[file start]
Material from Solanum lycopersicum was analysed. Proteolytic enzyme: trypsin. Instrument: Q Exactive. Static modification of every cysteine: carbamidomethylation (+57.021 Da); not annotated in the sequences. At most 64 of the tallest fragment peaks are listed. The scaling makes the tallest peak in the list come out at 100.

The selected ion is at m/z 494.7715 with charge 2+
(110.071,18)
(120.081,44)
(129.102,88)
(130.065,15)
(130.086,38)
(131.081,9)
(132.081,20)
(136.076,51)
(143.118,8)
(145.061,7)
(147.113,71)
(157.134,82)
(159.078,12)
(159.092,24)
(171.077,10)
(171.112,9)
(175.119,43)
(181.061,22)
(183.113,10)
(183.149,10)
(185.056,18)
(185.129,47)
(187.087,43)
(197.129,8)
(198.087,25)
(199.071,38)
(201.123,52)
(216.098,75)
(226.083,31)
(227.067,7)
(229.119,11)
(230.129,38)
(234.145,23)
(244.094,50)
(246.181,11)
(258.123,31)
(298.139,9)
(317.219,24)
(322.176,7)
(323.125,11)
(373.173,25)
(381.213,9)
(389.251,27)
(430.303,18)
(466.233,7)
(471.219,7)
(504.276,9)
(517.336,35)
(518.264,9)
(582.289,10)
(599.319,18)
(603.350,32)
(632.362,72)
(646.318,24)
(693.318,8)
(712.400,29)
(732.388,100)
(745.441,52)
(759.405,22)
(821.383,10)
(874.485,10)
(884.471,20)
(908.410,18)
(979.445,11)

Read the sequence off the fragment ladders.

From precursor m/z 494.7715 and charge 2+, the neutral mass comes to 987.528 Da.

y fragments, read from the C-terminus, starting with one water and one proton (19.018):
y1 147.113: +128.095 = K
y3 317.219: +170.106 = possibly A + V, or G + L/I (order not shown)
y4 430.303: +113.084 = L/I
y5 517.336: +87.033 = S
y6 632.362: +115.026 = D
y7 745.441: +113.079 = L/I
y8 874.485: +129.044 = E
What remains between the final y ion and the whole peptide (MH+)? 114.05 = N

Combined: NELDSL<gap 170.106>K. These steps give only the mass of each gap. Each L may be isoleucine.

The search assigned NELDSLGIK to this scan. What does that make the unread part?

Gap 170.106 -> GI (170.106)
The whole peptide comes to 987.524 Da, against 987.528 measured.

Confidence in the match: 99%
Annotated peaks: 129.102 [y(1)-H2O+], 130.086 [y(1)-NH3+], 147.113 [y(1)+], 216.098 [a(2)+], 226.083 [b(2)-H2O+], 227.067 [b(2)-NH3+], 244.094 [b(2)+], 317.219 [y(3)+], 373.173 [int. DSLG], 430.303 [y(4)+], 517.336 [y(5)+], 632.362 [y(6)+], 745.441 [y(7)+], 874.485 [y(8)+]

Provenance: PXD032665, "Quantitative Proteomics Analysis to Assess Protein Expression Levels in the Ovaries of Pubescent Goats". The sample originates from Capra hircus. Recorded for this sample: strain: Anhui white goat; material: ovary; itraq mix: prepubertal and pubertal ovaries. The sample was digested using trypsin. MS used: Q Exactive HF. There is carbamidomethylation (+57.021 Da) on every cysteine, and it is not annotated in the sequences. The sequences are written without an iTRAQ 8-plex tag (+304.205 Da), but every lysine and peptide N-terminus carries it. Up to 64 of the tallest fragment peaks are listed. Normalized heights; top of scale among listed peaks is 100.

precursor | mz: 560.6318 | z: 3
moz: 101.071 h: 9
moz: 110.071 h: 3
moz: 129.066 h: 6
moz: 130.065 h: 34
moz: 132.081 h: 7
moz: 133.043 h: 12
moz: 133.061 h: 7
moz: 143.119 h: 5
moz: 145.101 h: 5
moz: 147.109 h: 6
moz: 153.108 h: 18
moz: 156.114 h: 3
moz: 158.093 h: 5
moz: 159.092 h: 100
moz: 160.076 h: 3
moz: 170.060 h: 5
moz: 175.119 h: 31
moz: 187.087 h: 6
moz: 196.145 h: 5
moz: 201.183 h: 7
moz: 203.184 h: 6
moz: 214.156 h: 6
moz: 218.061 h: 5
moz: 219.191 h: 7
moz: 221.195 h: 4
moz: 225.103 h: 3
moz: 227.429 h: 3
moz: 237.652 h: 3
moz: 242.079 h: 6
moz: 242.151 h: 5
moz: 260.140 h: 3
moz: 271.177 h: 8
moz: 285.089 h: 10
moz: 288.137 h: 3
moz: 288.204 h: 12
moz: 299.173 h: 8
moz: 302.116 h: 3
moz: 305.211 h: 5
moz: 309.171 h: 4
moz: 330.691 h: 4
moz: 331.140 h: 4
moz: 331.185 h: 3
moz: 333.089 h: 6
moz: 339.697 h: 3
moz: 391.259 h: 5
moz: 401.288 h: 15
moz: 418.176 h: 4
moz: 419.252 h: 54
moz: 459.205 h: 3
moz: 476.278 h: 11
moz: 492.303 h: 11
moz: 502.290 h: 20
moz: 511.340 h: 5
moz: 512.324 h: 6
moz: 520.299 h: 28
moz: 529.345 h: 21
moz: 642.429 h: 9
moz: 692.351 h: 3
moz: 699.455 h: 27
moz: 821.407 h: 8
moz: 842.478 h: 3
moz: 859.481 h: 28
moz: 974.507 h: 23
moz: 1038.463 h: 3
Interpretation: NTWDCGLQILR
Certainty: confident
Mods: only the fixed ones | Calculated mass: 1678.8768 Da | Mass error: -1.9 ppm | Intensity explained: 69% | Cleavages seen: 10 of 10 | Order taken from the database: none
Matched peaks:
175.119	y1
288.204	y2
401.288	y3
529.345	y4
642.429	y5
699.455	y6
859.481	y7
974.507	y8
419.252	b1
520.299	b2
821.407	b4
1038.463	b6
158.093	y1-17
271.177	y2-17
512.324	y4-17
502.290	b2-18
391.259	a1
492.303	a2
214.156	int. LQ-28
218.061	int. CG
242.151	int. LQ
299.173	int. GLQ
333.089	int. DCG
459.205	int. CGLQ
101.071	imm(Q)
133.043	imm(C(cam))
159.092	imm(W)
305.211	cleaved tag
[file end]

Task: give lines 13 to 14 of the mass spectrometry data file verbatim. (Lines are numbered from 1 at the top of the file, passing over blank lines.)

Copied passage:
(147.113,71)
(157.134,82)